Thee Silver Mt. Zion Memorial Orchestra (SMZ) returns with its sixth full-length recording and first since the band's line-up change in summer 2008. Having shed three members and recruited a new drummer, the group officially dropped the "Tra-La-La Band' from its name, played a debut performance as a newly minted quintet at All Tomorrow's Parties in upstate NY, and embarked on an extensive European tour through the Fall of 2008. As Kollaps Tradixionales ably demonstrates, the band has lost none of its raw and frazzled anthemic power and continues to forge bold new ground in its search for a unique hybrid of punk, blues, psych, folk and modern orchestral idioms.
Anchored by the fried electric guitar and plangent voice of band leader Efrim Menuck (who previously co-founded Godspeed You! Black Emperor) SMZ continues to slide towards an expansive, loose and blues-inflected balladry - not so much the inexorably riffing blues shuffle of the title track from its previous effort, 13 Blues For Thirteen Moons, but a more languid waltz-time marking the smouldering dynamic arcs of the new album's opening track "There Is A Light" and gorgeous closer "'Piphany Rambler."
Whatever the blues influence, the slow burn of SMZ bears little relation to typical notions of musical seduction, relaxation, or hip-swinging satisfaction. What crackles here is much more precarious and anxious, driven by some of this decade's more devastating lyrical conjurings of the universal outsider and the antinomies born of 21st century western psychic oppression. As the lyrics to "There Is A Light" attest, these are no simple paeans to the human spirit, but songs of complex, desperate and thorny hope. The words to this song (and so many others too often misunderstood in the SMZ canon) should dispel the oft-repeated charge that Menuck is some sort of miserablist or glib pessimist.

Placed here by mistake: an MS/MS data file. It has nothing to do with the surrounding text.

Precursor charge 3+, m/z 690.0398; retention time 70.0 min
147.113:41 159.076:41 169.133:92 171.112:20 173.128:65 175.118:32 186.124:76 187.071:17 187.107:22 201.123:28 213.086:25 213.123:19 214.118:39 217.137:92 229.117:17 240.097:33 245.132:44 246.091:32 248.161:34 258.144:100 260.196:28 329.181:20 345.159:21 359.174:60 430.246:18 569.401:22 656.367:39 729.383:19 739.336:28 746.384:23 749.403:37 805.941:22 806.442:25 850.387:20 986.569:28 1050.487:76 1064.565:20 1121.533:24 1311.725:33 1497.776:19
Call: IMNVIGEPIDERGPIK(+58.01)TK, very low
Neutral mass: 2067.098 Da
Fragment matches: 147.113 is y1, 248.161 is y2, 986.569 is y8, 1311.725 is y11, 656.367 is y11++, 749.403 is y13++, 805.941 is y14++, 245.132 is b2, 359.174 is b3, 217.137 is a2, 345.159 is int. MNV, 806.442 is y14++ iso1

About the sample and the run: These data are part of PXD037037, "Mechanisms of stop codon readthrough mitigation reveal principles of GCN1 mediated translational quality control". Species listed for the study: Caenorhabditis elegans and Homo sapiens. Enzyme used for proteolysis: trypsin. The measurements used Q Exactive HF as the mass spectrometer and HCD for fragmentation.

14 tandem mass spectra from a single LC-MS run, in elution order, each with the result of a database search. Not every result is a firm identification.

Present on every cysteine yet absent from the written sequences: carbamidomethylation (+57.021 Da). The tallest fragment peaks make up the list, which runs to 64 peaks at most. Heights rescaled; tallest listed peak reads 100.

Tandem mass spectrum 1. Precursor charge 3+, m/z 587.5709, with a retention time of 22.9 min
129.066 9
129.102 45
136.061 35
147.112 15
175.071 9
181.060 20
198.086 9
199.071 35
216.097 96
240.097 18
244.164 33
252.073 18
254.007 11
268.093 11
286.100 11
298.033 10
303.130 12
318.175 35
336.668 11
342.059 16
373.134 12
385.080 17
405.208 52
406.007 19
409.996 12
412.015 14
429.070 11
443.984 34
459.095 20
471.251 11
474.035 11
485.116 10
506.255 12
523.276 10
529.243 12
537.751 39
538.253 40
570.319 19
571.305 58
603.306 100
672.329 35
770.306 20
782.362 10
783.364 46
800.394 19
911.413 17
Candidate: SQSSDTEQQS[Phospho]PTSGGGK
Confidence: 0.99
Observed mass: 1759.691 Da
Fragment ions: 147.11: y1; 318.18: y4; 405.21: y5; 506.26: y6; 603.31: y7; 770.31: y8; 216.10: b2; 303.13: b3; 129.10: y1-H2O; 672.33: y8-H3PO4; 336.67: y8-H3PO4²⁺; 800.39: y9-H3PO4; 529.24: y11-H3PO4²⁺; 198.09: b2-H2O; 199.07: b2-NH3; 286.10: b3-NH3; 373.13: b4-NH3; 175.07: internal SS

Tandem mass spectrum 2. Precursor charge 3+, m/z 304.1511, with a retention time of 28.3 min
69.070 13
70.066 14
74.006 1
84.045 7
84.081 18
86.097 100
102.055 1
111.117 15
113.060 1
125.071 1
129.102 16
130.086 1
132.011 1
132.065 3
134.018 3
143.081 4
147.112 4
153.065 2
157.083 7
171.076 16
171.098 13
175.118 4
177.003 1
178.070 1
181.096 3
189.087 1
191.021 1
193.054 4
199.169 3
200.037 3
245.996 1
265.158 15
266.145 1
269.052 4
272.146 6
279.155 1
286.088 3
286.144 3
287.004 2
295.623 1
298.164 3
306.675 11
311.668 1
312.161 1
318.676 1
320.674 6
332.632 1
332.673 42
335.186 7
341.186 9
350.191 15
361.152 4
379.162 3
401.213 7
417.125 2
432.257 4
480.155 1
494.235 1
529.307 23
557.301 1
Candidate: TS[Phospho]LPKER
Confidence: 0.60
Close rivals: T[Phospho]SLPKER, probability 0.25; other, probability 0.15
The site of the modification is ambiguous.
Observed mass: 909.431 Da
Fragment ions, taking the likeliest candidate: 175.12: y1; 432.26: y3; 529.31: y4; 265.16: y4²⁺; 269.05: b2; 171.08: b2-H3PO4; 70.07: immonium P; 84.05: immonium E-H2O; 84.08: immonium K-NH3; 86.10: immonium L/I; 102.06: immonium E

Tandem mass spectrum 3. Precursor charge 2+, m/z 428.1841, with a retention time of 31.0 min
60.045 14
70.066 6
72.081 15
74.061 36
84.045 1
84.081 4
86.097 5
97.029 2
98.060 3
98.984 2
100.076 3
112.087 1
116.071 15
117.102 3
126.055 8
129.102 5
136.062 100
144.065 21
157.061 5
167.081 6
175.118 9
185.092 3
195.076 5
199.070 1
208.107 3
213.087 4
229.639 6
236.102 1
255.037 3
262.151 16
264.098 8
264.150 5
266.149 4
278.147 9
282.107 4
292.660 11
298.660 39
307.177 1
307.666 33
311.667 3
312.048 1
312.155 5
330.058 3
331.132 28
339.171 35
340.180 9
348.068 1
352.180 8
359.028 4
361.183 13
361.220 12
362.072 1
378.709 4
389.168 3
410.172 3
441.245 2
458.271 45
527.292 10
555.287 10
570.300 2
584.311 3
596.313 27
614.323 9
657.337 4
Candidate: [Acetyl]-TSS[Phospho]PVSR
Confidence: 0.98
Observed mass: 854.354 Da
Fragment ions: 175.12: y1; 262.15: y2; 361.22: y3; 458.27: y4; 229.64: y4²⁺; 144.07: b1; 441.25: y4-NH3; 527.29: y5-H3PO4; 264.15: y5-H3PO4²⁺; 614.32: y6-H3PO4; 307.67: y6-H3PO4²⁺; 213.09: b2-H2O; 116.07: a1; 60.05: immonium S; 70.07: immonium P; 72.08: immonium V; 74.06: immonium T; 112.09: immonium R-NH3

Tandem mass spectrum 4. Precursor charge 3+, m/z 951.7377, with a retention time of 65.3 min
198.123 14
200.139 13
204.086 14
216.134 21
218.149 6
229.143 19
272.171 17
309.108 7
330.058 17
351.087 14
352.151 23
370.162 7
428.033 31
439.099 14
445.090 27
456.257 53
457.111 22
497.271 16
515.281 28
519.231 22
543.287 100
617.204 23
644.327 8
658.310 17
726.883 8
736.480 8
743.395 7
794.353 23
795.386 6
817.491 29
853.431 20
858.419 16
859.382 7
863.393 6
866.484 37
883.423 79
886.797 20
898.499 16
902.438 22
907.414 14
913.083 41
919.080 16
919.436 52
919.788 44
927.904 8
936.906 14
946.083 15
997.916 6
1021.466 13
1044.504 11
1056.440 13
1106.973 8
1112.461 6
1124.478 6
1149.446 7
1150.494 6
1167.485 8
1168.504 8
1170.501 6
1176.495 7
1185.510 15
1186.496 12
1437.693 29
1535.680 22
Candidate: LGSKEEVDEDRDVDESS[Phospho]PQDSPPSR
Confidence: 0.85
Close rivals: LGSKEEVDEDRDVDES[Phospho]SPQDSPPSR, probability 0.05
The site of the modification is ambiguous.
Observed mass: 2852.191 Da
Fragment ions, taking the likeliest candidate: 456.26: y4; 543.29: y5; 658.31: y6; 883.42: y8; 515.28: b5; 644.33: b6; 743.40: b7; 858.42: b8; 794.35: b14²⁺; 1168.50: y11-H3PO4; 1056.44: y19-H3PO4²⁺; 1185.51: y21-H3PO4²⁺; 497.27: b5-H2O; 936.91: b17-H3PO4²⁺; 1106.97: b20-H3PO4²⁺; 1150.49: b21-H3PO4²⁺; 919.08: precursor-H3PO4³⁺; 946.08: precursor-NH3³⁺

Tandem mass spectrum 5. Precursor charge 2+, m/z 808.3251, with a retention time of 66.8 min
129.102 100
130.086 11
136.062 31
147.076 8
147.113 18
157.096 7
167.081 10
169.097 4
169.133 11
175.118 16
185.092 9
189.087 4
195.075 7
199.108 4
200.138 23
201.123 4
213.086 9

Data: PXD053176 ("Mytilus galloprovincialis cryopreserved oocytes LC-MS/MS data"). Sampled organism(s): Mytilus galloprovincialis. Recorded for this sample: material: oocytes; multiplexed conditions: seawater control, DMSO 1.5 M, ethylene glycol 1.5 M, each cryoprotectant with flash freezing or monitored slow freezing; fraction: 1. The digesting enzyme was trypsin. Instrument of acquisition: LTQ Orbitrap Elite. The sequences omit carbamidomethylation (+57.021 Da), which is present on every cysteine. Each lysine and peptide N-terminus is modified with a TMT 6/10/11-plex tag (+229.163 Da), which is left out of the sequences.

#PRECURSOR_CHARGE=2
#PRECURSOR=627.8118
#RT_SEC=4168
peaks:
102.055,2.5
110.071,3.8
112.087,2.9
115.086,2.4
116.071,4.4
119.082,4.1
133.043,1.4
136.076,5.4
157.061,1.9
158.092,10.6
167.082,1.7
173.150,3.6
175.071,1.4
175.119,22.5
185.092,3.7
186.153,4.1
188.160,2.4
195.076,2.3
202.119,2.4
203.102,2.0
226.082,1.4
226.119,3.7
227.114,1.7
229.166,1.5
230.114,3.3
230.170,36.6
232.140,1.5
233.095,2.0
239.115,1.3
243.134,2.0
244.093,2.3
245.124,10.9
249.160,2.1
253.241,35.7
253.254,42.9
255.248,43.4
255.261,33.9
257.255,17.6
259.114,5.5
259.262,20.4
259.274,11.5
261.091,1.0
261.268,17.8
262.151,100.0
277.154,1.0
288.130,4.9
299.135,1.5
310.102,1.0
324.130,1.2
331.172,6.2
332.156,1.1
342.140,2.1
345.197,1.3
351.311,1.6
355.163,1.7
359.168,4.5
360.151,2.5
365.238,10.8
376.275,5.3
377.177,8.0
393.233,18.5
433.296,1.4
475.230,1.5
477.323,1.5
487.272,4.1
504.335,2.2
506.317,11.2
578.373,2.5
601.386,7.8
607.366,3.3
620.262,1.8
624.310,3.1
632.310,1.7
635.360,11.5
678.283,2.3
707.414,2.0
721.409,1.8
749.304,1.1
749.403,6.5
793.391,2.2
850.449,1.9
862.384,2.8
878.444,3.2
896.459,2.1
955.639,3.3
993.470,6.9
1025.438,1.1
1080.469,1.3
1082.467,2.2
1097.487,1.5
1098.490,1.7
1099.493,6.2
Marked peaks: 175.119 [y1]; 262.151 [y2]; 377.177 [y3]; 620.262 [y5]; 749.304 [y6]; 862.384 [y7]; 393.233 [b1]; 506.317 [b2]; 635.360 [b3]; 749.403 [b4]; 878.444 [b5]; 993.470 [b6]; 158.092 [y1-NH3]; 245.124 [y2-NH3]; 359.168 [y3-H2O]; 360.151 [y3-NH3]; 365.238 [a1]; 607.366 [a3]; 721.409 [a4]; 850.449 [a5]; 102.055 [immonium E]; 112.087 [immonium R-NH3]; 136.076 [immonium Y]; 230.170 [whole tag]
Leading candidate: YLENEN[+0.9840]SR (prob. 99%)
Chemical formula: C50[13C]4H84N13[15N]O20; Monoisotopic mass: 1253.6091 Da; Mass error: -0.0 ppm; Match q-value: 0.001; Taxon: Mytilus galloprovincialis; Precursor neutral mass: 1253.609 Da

And of course there is plenty going on here that ain't no blues at all, particularly the two middle sides of this double album. "Metal Bird" (as it has been known to fans from set lists over the past couple of years) has been a crowd favorite in concert in recent years, careening through a throbbing 7/4 template of intertwined ascending and descending lines, coalescing into unison melodies and pumping breakdowns. The sonic references are abundant - from afrobeat to bouzouki music to hard bop to punk rock. The three phases of the album's title track on Side Three are indeed 'traditionals' of a sort, playing on tropes of American and Anglo-Saxon folk, marching song, sea shanty and hymnal. Together they make for perhaps the most overtly enchanting ("Kollapz"), tender ("Collapse") and terrifyingly rapturous ("Kollaps") music on the record.